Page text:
Do you ever feel that the 24-hour cycle of breaking news literally might break you?
That it might break your heart?
I have to confess that in light of the heavy news in the world, I'm struggling with hope this year.
The latest quiz online asks, "Which Christmas character are you?"
And I'm afraid to take it because I know with certainty that I am not Elf this year.
Scrooge is toying with me.
Hopelessness is under my tree.
When you're hopeless, it's hard to imagine something new.
Hopelessness imprisons imagination.
When you're drowning in debt, you can't conceive a way out.
When codependency glues you to an abusive marriage, you can't see independence.
When you are unemployed for over a year, you doubt that a better resume will make a difference.
When your alcoholic parent makes promise upon promise that she won't ever drink again, you and hopelessness roll your eyes in unison.
When terror begins to own your country or state or city or neighborhood, you cannot envision safety anymore.
Hopelessness dreams a dead-end nightmare that nothing new can come
or will come
or that God will make it come.
And yet somewhere within us, this tenacious thing we call hope won't seem to let imagination die. History tells us that people in even the worst circumstances have somehow found hope. Stories of hope inspire us. Movies about hope move us. It's why we find a Rey of hope in Star Wars. We connect with stories that narrate good overcoming evil, light overcoming darkness. Hope awakening.
Many of us turn not only to Star Wars but also to our holy books for hope, and I wonder if it's simply because they are ancient that hope uniquely springs from old, old people. People who lived before us had reason to give up, but astoundingly, they maintained imagination for hope. Their stories of hope survived, and somehow, inexplicably, that helps us survive.
When I open my Bible this Advent season, two ancient women, Mary and Hannah, are tutoring me in hope.
Childless Hannah, who begged and prayed and cried for a baby, was getting nothing in answer to her prayers except bullying from perhaps the first Mean Girl ever, Peninah.
Powerless Mary, an obscure teenage girl, was called to believe that her unplanned pregnancy was a part of a powerful plan bigger than herself.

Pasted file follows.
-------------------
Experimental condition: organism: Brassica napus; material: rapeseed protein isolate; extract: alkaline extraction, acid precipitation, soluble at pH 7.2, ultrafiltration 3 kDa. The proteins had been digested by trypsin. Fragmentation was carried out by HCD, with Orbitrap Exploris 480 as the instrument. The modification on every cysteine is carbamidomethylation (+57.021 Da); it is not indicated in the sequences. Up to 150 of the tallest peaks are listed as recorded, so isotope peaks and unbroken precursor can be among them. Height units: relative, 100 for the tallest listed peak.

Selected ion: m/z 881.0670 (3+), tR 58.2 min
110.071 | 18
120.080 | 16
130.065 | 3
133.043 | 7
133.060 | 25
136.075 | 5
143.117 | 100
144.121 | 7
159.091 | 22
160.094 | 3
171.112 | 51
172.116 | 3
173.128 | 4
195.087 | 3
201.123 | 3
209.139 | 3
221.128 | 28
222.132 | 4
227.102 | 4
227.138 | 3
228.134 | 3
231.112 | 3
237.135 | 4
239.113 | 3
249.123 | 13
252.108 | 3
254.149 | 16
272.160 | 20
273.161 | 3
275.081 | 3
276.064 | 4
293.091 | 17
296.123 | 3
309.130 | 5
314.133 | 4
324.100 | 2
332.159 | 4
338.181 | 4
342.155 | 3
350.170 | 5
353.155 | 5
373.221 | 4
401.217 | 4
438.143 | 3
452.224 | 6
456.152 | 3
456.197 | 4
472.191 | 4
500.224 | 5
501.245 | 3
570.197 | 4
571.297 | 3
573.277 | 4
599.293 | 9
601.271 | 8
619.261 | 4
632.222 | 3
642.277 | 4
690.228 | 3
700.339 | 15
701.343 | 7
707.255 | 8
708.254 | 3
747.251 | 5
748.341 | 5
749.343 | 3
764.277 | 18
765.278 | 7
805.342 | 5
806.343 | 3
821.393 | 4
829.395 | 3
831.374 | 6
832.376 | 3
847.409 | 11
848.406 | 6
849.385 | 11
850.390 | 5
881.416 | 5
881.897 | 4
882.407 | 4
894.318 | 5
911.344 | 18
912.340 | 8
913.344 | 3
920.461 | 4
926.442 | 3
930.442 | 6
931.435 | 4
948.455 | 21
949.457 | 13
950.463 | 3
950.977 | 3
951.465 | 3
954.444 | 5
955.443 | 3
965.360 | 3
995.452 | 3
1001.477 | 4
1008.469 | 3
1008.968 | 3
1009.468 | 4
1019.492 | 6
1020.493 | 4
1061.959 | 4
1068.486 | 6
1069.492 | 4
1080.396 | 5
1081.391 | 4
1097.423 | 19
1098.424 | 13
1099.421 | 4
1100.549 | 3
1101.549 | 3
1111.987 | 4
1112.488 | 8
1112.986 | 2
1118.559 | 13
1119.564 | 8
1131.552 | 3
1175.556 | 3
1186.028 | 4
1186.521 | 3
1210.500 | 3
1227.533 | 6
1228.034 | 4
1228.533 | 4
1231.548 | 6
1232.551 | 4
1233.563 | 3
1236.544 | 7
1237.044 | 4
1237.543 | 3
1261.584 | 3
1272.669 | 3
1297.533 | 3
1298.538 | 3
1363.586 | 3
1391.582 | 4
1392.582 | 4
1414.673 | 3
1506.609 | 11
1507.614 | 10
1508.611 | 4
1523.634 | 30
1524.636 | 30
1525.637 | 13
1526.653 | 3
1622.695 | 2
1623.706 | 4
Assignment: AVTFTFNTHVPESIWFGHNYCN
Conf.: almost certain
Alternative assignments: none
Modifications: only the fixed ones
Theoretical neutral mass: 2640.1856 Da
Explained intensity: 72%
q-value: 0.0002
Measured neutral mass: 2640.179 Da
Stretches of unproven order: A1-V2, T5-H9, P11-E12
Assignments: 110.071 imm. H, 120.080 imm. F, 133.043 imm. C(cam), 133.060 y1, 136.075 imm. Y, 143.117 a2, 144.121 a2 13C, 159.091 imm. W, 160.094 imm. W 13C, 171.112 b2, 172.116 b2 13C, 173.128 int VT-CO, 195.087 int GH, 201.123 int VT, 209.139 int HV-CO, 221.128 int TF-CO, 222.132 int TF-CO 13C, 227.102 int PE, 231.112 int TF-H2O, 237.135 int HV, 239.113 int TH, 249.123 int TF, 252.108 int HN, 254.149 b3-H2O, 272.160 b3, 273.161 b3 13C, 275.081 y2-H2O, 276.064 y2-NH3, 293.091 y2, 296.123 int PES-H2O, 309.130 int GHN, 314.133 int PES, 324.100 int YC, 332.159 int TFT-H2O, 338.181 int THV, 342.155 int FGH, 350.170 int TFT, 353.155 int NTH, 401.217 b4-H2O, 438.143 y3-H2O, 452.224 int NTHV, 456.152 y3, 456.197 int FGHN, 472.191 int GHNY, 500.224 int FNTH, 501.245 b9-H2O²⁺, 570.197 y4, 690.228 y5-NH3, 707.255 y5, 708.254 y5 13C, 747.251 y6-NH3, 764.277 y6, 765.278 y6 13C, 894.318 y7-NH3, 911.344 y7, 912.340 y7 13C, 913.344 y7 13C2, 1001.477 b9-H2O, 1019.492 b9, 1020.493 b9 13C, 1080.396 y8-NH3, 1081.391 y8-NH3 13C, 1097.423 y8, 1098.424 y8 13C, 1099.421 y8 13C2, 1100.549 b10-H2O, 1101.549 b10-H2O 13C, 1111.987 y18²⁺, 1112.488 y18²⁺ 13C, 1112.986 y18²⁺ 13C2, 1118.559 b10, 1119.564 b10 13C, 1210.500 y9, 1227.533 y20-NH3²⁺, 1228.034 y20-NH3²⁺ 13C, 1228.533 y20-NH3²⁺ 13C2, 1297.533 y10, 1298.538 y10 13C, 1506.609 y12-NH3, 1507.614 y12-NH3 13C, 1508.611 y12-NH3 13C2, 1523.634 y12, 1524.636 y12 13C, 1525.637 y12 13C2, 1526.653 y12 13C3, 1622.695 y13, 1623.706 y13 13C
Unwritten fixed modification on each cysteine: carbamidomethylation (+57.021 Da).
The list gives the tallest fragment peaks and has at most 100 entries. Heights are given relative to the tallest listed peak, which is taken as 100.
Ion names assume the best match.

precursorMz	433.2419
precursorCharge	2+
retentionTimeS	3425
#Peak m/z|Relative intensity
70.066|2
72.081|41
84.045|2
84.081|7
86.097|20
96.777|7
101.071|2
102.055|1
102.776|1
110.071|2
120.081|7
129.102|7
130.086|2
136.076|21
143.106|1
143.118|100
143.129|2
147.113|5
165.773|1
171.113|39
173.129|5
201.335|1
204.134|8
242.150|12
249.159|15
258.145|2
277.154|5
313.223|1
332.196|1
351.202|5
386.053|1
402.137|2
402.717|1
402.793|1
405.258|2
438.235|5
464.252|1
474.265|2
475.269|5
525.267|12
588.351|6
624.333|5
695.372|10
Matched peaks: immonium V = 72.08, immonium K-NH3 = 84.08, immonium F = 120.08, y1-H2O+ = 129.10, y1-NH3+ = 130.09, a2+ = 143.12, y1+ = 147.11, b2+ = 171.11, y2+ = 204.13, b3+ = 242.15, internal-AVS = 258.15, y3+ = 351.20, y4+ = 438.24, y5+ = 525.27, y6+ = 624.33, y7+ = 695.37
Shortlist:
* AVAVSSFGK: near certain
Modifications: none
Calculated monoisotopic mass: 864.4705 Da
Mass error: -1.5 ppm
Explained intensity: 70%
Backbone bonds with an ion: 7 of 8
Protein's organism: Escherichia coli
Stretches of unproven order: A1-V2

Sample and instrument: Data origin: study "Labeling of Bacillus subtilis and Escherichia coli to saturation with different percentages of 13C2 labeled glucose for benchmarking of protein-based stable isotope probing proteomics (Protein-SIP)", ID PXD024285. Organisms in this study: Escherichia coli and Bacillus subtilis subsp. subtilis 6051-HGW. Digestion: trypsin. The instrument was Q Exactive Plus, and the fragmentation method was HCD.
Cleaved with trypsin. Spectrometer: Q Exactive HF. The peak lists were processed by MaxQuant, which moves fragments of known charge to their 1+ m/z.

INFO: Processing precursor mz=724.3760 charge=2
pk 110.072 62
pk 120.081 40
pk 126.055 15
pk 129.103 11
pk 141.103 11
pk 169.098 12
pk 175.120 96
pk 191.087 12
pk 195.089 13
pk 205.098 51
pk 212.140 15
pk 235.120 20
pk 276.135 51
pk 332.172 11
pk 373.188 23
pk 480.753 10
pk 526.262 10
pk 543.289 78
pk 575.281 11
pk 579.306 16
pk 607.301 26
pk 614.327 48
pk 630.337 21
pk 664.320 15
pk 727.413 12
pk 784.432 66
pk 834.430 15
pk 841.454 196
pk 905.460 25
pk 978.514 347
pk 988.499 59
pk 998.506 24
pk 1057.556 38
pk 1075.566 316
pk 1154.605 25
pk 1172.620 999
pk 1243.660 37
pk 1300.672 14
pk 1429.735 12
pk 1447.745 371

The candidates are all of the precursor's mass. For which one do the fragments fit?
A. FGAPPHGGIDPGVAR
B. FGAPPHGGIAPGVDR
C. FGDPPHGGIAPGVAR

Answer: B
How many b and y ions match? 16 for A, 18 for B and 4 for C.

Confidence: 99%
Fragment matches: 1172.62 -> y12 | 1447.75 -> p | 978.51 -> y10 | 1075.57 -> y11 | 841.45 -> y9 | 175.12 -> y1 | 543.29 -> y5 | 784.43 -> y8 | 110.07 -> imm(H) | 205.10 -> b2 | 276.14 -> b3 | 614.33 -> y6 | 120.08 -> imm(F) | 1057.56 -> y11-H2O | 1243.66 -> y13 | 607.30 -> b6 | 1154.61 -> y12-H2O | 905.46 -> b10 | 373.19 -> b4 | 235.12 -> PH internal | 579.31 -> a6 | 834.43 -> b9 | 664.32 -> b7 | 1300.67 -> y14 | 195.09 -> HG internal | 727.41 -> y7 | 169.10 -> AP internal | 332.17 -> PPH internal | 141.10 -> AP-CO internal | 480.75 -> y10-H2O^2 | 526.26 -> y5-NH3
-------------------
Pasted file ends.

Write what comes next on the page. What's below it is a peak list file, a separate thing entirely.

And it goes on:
Two brave and courageous women who could have given up, did not give up.
They boldly proclaimed that there are real reason to hope!
Ancient song-writers, they both broke free from the chains of hopelessness and burst forth with new songs.
In contrast to the doubting men in each of their stories,
these women dared to hope,
not some polite, spiritualized hope,
not some cutesy, naïve hope,
not some Miss-America world peace hope.
Despite the political chaos of both their situations, they sang politically-incorrect messages of justice for all, peace for all, hope for all.
Despite their place at the bottom of societal pyramids, they defiantly attested to hope far greater than the false control, power, domination, and greediness that put them there.
They said that God holds the foundations of the earth, even when the earth feels like it is shaking with injustice.
They proclaimed that God is acting in history, fulfilling promises and blessing people, even though circumstances may appear to the contrary.
They believed in hope when it looked like hope was being trumped.
And somehow, perhaps particularly because they were the most unlikely candidates for hope, their songs soared above the chaos and challenged others who were hopeless to look up and imagine.
If, like me, you wonder where hope comes from, open your Bibles and read these beautiful stories of women who spoke out of their days into ours. You can find them in 1 Samuel chapters 1-2 and Luke chapters 1-2.
Their stories cause us to ask,
what made these strong women sing such valiant songs?
Can you imagine hope like theirs?
That's what I want for Christmas.